Humphrey, F. Nolan

F. Nolan Humphrey was a longtime Arkansas government employee, serving the state for over four decades, spanning the tenures of ten governors. Working primarily in the Department of Revenue (which was later renamed the Department of Finance and Administration), he also served as state auditor. F. Nolan Humphrey was born on August 29, 1918, in Horatio (Sevier County) to J. Oscar Humphrey and Esther Carmel Friday Humphrey. He graduated from Little Rock Senior High School, before going on to Little Rock Junior College (now the University of Arkansas at Little Rock) and then the University of Arkansas (UA) in Fayetteville (Washington County), graduating with a bachelor’s degree in business administration. Humphrey served in the U.S. Army for four years during …

Hutchinson, Asa

aka: William Asa Hutchinson
William Asa Hutchinson first gained national attention as the youngest district attorney in the nation in 1982. He went on to represent the Third District of Arkansas in Congress as a Republican from 1997 to 2001, resigning his post on August 6, 2001, to become the director of the Drug Enforcement Administration (DEA). Hutchinson left the DEA to become the Under Secretary for Border and Transportation Security at the Department of Homeland Security, a post he held from 2003 to 2005. In 2005, Hutchinson began actively campaigning for the governorship of Arkansas but lost the race to Mike Beebe in November 2006. However, he was elected governor eight years later in 2014 and reelected in 2018. Asa Hutchinson was born on …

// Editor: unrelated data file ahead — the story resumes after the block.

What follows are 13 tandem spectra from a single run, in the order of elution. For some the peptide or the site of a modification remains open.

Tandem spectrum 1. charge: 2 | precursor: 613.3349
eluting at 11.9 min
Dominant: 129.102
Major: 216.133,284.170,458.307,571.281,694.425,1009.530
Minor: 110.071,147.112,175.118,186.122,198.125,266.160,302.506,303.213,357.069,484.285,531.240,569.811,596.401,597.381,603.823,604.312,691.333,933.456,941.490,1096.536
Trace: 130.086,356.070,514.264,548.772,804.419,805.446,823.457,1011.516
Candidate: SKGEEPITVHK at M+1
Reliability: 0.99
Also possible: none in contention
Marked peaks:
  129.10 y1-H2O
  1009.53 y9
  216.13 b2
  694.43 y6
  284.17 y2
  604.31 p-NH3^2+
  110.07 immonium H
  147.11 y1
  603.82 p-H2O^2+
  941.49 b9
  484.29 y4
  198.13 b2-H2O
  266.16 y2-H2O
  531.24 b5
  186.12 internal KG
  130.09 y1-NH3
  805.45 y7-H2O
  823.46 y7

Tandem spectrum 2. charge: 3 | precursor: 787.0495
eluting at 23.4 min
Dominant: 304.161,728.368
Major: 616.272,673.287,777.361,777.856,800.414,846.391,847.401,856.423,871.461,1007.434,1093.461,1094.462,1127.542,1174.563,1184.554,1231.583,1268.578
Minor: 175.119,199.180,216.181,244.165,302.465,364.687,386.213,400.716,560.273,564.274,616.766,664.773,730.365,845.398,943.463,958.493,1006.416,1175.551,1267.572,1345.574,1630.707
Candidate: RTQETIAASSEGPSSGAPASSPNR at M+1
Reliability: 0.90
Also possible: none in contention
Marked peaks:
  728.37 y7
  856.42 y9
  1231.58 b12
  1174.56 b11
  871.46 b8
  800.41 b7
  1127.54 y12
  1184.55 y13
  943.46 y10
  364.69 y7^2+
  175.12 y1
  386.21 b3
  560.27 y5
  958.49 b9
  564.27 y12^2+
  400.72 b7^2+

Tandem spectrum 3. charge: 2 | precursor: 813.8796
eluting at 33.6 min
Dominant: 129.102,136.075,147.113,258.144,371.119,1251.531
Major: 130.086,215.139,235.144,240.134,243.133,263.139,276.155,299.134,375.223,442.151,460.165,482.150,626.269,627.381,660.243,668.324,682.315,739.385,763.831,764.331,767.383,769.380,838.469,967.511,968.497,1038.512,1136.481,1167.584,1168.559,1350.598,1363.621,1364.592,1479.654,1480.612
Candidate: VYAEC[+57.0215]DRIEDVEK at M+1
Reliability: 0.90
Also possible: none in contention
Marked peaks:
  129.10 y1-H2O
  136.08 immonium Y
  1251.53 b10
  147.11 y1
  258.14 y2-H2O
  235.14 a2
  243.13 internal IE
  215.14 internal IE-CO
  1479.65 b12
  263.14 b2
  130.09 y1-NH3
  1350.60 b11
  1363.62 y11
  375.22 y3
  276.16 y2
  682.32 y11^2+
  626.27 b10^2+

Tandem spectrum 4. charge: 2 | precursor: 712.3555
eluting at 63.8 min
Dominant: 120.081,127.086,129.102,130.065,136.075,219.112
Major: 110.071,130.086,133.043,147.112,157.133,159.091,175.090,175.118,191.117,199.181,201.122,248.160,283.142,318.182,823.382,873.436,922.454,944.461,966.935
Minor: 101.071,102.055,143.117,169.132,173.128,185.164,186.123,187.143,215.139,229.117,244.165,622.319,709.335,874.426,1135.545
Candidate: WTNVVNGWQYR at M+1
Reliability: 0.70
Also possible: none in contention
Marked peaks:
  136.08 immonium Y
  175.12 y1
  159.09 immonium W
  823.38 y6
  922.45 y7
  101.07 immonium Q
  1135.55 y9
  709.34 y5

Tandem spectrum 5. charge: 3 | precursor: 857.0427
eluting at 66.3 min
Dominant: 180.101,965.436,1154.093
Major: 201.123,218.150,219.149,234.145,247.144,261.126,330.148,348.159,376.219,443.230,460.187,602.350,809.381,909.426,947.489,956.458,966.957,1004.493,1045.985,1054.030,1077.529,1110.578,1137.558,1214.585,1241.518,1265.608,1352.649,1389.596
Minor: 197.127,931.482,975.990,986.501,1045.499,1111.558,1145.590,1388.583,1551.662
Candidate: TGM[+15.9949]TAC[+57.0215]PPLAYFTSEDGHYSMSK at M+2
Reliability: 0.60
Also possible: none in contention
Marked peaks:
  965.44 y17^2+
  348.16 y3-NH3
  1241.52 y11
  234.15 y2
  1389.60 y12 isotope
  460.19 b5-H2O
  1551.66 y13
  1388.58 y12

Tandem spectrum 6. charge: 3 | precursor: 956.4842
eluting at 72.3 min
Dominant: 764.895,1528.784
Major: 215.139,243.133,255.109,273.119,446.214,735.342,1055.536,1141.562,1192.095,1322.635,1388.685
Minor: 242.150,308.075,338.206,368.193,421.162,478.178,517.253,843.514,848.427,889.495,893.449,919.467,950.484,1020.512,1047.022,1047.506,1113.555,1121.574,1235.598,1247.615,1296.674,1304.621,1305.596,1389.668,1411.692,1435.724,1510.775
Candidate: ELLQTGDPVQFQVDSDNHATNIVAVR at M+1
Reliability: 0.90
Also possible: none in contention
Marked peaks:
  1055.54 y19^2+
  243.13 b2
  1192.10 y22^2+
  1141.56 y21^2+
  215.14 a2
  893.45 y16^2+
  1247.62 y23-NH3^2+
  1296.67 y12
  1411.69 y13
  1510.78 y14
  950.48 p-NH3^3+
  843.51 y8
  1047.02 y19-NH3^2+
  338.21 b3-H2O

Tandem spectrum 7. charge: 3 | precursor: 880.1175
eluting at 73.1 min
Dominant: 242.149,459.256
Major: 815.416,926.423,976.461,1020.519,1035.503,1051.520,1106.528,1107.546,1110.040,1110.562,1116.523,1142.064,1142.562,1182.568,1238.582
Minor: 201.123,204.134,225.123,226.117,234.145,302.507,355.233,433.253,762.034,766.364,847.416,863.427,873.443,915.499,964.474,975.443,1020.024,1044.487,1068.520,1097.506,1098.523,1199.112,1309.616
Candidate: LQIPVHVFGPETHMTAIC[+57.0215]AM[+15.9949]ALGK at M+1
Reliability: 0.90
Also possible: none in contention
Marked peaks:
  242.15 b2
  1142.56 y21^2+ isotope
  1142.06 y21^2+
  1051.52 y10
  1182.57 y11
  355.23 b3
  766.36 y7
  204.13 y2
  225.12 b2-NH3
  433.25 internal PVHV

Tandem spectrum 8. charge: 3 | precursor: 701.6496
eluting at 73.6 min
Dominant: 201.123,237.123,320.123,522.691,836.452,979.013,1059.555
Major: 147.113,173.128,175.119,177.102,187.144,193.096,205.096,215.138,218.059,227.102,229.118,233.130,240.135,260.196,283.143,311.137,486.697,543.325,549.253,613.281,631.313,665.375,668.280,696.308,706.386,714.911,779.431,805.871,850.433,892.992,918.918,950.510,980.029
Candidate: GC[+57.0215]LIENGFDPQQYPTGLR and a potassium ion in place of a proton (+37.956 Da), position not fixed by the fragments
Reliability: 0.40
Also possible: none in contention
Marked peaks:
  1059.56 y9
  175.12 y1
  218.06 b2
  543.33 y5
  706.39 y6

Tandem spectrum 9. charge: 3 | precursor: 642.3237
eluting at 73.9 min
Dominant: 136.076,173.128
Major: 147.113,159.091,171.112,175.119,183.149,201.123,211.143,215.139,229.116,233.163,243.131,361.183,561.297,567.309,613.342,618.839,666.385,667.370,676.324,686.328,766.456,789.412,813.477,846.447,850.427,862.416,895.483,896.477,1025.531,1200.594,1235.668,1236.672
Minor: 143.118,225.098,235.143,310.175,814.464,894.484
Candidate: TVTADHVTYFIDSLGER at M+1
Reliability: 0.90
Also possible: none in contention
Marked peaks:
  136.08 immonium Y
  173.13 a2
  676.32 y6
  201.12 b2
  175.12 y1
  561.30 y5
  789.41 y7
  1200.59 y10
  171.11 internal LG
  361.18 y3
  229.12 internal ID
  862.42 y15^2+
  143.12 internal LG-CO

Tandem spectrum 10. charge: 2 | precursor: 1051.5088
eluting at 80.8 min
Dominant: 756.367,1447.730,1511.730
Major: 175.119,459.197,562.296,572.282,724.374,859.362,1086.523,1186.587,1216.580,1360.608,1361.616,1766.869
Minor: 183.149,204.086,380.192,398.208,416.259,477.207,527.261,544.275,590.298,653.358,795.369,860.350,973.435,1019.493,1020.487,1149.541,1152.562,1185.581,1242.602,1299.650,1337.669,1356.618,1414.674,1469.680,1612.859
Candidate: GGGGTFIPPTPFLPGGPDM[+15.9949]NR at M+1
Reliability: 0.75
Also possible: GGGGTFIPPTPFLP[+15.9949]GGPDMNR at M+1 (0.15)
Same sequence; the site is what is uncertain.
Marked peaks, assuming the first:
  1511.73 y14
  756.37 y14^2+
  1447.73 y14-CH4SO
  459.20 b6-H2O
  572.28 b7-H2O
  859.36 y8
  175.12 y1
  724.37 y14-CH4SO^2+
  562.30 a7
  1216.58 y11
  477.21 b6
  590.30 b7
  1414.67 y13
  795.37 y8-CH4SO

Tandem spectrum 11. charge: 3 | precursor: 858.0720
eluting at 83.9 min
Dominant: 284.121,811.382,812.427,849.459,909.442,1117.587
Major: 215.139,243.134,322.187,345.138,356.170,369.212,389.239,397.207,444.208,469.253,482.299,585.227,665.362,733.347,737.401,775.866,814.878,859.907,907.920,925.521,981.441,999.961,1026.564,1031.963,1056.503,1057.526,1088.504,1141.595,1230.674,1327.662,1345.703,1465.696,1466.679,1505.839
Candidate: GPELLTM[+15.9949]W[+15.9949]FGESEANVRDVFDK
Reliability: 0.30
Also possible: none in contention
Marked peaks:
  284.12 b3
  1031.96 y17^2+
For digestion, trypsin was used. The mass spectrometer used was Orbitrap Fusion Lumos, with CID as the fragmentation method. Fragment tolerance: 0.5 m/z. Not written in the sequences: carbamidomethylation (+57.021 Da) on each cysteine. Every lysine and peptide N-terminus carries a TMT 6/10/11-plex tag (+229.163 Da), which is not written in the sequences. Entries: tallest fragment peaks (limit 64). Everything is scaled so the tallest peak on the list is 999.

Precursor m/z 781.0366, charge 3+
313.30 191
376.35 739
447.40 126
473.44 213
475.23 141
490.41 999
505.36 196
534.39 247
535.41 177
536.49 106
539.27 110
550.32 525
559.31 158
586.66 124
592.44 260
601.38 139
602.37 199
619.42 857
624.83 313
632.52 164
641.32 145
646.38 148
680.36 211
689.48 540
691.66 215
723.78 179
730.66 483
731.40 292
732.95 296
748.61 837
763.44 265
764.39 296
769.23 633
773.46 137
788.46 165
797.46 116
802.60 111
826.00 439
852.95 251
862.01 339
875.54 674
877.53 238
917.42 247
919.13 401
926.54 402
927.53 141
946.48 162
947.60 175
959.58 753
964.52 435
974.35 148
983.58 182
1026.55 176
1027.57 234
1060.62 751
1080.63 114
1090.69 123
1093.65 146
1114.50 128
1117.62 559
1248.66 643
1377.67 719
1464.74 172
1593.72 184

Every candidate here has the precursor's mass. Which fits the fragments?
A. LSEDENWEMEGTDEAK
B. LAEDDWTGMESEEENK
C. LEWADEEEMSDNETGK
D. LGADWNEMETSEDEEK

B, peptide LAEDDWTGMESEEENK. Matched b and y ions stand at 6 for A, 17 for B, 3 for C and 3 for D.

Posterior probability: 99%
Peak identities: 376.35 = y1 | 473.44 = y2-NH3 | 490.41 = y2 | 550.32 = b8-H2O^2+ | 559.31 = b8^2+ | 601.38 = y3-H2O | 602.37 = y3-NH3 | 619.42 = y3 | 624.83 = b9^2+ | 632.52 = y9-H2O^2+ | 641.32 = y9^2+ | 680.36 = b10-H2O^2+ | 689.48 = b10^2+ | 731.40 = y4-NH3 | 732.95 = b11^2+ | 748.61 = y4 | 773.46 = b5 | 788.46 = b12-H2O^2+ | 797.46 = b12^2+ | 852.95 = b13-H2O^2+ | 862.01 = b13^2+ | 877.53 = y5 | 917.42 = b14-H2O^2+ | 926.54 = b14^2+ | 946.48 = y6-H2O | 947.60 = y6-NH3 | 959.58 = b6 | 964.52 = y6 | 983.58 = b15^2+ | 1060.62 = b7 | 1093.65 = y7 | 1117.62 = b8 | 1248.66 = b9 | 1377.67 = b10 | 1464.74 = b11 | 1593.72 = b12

Hutchinson, Susan Burrell

Susan Burrell Hutchinson is the wife of Asa Hutchinson, the forty-sixth governor of Arkansas, and the state’s forty-first first lady. Outside of politics, she has been best known for her efforts in children’s advocacy and Alzheimer’s awareness. Susan Harriett Burrell was born on April 11, 1950, in Atlanta, Georgia, the second of seven children of a tire dealer and a homemaker. She was the product of an urban working-class household. Although she was her high school valedictorian at Fulton High School in Atlanta in 1968, she found college scholarships hard to come by. She enrolled at Georgia State University but was unhappy there, later saying, “People just weren’t serious about their studies, and the professors; one in particular, tried to …